by promising more benefits to the masses, Chávez hopes to
smash a recuperating domestic political opposition, thus further
consolidating his grip on power. On August 2, a confident
Chávez promised to make the "transition to socialism in a
much more precise, planned, accelerated, exact, scientific manner"
after the November 23 elections.
Bolivia: Morales Wins a Divisive
On Sunday, August 11, Bolivia's indigenous President Evo
Morales, Chávez's ally and protégé, moved
closer to consolidating power and installing the Bolivian version
of the Chávez-inspired socialist revolution. Bolivia--a
member of Chávez's Bolivarian alliance (ALBA) along with
Cuba and Nicaragua--is increasingly wedded to Chávez's
anti-U.S./anti-globalization agenda and the rolling back of free
market reforms undertaken in the 1990s.
Recently, voters considered whether to recall President Morales
and eight of the country's nine provincial prefects (governors).
With 97 percent of the vote counted, Morales gained 67.7 percent of
the vote, well above the 54 percent he won in 2005. Governors in
four of the largely mixed-race (mestizo) and relatively
wealthy eastern lowland (Media Luna) provinces seeking
greater autonomy from the Morales government also won substantial
majorities and will keep their offices.
Morales gambled that the referendum would strengthen his hand, a
wager he seems to have won. Observers now expect Morales to move
for approval of a new constitution that "redistribute[s] wealth
from the country's hydrocarbons industry, introduces land reforms,
empowers indigenous backers in the Andean highlands, and opens the
way for a run for a second presidential term."
Although Morales gained critical ground, the referendum also
pushes a fractious nation (the poorest in South America) closer to
a breakup that would destabilize the entire Andean region. As
Professor Eduardo Gamarra of Florida International University
notes, the election results will "fortify the political extremes
and leave a dwindling number of Bolivians in the center" while
sending the Bolivian state into a "free fall."
Bolivians of all political stripes must engage in serious
dialogue and seek compromise if the contending parties wish to
avoid a costly and potentially bloody internal conflict. The
inclination of Morales--backed by his confrontational ally and
chief supporter, Chávez--may be to seek the riskier track of
class and ethnic confrontation with Bolivia's opposition.
Ecuador: Slouching toward Populist
On July 24, a constituent assembly approved a new constitution
for Ecuador. Backers of the new constitution--the nation's 20th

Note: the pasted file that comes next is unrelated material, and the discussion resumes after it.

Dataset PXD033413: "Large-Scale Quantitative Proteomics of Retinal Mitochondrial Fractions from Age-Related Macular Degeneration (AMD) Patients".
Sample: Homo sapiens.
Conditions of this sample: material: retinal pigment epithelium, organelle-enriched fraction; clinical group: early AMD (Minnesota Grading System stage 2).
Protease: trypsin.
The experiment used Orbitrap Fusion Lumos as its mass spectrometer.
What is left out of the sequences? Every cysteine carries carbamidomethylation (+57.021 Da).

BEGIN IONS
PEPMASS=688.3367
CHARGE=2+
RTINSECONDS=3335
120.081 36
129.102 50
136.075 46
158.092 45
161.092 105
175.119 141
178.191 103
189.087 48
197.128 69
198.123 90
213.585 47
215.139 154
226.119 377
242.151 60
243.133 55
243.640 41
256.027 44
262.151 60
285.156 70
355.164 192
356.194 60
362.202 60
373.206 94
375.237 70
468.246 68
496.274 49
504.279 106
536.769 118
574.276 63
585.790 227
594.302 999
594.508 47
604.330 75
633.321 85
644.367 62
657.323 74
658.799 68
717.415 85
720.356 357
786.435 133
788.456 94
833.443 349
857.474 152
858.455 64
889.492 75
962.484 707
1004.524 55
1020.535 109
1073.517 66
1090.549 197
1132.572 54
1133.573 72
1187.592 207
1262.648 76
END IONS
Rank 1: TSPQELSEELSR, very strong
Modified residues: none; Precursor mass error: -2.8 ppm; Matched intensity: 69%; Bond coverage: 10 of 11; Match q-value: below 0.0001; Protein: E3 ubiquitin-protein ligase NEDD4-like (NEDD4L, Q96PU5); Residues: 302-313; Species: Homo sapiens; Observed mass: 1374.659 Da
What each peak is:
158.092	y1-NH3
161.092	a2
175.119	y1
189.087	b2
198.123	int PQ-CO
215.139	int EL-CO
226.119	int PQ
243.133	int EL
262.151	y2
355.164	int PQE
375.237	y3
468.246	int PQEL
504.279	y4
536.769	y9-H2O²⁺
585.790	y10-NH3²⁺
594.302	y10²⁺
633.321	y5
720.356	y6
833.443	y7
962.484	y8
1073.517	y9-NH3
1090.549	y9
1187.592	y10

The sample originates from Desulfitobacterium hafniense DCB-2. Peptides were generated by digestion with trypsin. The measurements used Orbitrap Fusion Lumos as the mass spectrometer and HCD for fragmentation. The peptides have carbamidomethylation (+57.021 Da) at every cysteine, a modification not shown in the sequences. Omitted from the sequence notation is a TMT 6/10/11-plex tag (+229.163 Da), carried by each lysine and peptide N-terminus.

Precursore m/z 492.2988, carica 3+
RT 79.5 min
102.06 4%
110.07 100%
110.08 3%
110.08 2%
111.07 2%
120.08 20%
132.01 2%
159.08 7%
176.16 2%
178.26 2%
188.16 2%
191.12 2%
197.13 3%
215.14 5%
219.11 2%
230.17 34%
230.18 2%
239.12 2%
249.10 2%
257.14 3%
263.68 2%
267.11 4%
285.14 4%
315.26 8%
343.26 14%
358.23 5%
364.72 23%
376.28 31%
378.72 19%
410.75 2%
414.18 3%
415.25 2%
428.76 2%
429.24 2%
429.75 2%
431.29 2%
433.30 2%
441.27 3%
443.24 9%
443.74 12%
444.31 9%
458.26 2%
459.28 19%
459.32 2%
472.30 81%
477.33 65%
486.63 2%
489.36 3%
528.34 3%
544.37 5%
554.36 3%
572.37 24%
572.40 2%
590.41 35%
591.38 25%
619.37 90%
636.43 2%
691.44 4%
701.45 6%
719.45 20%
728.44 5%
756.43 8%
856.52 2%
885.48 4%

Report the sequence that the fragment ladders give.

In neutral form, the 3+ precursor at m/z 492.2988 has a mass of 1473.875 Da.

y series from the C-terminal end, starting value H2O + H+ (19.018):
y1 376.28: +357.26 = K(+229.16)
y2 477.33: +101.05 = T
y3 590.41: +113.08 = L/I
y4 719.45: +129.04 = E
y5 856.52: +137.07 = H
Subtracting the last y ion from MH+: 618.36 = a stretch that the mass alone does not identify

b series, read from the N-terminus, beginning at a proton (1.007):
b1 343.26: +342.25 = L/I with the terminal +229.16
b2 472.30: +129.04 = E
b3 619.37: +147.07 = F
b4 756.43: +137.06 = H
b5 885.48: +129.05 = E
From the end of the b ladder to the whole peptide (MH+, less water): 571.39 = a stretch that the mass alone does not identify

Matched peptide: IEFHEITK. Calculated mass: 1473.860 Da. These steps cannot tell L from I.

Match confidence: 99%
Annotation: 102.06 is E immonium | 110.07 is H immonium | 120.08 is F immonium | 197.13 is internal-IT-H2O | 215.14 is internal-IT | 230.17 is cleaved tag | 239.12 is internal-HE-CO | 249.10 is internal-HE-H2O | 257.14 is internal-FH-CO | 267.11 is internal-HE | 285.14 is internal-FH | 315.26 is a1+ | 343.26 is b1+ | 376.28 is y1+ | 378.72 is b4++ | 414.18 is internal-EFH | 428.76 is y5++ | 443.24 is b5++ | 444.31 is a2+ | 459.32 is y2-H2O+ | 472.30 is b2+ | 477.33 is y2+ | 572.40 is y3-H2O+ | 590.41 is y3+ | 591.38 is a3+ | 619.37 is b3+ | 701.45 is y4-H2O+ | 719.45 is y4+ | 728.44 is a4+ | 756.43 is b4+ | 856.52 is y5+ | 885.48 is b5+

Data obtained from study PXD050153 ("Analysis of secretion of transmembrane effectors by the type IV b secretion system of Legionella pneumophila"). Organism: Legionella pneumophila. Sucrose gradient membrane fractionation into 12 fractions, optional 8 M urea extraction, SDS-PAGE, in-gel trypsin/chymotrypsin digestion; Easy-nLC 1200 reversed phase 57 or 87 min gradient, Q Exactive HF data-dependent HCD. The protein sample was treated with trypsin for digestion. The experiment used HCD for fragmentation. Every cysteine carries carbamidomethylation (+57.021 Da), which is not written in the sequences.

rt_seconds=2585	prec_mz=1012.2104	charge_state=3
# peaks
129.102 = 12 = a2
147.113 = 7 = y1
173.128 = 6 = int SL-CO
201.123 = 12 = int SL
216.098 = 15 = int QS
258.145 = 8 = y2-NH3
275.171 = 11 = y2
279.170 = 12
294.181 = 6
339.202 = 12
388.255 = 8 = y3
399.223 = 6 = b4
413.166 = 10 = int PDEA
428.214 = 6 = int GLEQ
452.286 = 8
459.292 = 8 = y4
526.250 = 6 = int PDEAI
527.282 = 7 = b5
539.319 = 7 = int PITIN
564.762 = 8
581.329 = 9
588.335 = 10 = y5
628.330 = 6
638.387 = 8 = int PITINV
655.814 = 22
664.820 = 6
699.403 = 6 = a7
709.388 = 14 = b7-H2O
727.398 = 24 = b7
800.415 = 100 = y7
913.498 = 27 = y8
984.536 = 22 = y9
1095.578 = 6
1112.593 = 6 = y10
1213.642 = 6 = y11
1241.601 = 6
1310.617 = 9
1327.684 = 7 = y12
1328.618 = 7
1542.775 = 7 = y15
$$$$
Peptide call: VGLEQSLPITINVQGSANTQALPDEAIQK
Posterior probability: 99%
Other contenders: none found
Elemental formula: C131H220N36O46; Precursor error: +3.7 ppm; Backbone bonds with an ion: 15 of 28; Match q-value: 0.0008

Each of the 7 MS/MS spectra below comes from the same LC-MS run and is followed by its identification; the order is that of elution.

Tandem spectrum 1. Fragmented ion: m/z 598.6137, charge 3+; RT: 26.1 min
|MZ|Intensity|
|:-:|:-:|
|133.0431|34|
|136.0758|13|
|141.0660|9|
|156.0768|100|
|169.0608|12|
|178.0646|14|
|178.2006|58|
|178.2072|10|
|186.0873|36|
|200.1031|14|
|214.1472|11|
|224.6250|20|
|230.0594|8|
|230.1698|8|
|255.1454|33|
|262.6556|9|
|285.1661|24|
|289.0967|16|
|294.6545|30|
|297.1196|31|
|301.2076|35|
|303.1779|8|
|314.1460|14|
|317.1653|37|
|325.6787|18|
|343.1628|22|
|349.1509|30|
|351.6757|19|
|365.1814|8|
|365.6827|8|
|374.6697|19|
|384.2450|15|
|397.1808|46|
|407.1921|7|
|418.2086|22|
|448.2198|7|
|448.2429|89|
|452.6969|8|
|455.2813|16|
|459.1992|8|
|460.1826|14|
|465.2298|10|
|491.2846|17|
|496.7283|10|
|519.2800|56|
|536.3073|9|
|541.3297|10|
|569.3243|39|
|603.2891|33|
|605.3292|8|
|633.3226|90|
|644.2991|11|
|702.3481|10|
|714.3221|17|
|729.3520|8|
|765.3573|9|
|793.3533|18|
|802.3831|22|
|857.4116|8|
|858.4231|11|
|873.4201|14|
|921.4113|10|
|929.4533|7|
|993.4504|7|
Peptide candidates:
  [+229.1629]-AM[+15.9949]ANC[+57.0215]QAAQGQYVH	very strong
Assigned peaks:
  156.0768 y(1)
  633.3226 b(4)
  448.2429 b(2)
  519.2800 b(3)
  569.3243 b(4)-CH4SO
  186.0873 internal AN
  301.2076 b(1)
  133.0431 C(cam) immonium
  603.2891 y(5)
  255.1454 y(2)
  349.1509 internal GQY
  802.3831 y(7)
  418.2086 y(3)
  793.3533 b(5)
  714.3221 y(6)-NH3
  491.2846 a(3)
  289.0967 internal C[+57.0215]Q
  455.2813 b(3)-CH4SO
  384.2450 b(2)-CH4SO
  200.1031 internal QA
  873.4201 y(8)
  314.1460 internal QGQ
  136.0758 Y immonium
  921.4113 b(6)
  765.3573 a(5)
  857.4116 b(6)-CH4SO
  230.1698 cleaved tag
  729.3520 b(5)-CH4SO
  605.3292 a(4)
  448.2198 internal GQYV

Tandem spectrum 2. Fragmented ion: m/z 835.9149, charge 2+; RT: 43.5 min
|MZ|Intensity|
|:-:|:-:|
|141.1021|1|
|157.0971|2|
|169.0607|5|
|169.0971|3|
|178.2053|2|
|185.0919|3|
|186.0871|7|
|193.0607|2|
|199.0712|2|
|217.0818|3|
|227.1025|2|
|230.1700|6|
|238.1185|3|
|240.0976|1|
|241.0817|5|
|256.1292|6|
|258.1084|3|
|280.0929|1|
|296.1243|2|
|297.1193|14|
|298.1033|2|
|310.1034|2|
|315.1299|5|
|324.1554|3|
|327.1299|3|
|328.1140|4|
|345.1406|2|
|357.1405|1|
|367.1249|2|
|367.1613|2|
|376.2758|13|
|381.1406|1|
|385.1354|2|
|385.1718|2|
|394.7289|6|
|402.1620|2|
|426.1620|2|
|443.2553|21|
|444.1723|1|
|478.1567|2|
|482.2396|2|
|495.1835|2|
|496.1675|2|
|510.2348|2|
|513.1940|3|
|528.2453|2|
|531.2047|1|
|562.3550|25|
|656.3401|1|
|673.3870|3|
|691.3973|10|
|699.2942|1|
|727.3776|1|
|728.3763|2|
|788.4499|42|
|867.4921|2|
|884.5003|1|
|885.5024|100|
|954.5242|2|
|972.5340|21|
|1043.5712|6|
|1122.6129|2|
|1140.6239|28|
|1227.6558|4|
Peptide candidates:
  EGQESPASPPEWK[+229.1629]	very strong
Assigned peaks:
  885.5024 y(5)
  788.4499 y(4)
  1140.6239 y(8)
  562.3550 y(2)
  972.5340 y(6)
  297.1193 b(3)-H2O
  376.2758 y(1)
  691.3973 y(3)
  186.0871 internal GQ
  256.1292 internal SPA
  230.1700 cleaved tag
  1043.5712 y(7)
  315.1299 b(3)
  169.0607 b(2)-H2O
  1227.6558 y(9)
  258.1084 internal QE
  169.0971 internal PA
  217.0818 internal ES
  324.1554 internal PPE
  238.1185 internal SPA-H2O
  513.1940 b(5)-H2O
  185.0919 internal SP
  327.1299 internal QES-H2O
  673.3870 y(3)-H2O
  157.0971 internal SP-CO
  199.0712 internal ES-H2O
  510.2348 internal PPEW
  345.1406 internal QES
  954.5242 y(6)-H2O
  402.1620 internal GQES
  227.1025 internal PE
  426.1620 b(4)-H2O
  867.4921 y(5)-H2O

since 1830--promise that it will correct the ills that have made
Ecuador one of Latin America's most politically unstable states.
This new constitution will permit left-leaning President Rafael
Correa, elected in 2006, to dissolve the Congress, influence the
high court system, and exercise extensive control over the formerly
autonomous Central Bank. It will also allow Correa two consecutive
four-year terms, opening the door for his retaining office until
2017. The new constitution contains numerous nationalist planks,
such as the rejection of international arbitration of investment
disputes and a prohibition against foreign military bases, a clause
aimed at ending the presence of the U.S. forward-operating,
anti-drug air base at Manta.
Since March 1, 2008--when the Colombian military crossed the
border to destroy a well-established camp of the Revolutionary
Armed Forces of Colombia (FARC) and kill the insurgency's
number-two leader--Correa has worked to enflame nationalist
sentiment. This nationalist fervor is expected to help carry a
constitutional referendum on September 28.
Some analysts see Correa and Ecuador as a more distant, less
autocratic reflection of the Chávez model and urge the U.S.
to redouble its efforts to preserve good relations with Correa. The
government has sent high level emissaries to Washington to
encourage stronger ties, but it is unclear if Correa can resist the
siren call of Chávez's populism and financial
Democracy's Friends in Latin America
Need U.S. Support
To consolidate their political positions, Chávez and his
allies rely on international distractions and U.S. inattention and
immobility in the waning days of a lame duck Administration. Yet,
the Administration and Congress need not be so predicable and
Indeed, before the November elections, Congress should
accomplish the following:
- Hold hearings to determine what can be done immediately to
combat the authoritarian tide;
- Develop a rescue plan for democracy in the Andes and
- Focus inter-American attention on the upcoming November
elections in Venezuela; and
- Put aside partisan bickering and pass the Colombia Free Trade
Agreement, thus cementing a binding tie with our largest, most
reliable, and arguably most democratic partner in the Andes.
In the longer term, the U.S. must pursue a stronger, bipartisan
effort to forge a more active, pro-democracy consensus in the
Western Hemisphere. Such a consensus must develop stronger
lifelines to civil society and the private sector, both of which
are currently being steamrolled by Chávez and company.
Democracy's friends in Latin America deserve greater support than
they are presently receiving.
Walser, Ph.D., is Senior Policy Analyst for Latin America in
the Douglas and Sarah Allison Center for Foreign Policy Studies, a
division of the Kathryn and Shelby Cullom Davis Institute for
International Studies, and James
M. Roberts is Research Fellow for Economic Freedom and Growth
in the Center for International Trade and Economics at The Heritage